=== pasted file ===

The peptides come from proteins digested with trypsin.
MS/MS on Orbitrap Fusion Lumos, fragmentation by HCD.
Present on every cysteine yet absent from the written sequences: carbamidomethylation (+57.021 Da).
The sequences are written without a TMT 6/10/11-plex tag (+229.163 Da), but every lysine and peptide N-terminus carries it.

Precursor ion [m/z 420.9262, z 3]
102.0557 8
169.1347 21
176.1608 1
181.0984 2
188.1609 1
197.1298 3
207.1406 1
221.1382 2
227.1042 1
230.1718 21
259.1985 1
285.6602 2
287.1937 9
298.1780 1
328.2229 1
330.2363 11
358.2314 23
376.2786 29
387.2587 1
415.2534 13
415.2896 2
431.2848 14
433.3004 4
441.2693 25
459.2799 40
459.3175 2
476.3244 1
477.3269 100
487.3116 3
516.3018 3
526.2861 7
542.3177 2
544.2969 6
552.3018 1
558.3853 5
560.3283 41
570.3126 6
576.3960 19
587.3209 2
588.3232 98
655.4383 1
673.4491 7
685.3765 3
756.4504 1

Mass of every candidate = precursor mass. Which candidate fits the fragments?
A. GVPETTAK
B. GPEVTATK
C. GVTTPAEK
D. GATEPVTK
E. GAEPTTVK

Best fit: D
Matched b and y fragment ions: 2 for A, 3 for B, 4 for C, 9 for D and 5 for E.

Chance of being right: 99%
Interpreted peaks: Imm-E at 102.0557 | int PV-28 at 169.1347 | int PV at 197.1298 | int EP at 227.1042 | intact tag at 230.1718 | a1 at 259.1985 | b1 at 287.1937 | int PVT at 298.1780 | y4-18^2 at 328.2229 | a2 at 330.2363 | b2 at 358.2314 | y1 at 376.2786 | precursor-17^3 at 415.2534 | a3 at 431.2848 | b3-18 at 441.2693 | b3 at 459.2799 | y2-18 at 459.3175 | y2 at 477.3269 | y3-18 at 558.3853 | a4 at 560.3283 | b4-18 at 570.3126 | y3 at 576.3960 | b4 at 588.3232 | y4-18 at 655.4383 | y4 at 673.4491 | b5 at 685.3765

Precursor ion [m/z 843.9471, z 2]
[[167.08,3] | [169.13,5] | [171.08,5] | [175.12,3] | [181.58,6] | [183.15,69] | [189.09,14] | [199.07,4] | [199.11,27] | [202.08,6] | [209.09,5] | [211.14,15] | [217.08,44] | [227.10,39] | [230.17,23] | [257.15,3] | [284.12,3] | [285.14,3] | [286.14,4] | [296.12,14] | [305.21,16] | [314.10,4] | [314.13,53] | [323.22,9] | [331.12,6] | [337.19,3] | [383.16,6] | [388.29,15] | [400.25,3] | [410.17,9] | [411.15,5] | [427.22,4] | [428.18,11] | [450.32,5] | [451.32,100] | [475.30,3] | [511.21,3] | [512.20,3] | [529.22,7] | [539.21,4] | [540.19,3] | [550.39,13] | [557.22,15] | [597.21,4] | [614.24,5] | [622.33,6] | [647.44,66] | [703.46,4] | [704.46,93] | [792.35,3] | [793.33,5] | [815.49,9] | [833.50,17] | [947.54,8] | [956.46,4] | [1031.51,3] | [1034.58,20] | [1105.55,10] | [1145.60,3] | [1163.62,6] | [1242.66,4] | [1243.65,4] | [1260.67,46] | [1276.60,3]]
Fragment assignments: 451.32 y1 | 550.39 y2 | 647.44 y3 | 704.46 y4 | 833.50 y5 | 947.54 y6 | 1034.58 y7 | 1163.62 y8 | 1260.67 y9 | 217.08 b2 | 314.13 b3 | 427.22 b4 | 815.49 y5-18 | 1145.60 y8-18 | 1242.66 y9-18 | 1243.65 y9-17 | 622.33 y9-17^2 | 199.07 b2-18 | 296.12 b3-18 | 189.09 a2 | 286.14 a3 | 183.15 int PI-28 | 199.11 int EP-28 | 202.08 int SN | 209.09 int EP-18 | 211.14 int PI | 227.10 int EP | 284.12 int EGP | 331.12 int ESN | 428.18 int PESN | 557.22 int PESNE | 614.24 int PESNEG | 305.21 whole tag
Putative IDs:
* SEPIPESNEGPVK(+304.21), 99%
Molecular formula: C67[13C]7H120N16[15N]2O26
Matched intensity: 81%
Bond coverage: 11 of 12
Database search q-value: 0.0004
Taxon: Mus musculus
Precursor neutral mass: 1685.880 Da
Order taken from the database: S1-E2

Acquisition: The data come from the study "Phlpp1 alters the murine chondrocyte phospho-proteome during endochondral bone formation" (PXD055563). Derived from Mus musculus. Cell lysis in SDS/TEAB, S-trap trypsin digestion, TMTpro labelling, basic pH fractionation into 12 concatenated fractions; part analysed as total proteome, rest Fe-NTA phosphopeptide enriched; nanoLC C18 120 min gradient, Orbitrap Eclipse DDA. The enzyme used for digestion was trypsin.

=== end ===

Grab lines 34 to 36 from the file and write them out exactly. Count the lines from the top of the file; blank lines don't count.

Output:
487.3116 3
516.3018 3
526.2861 7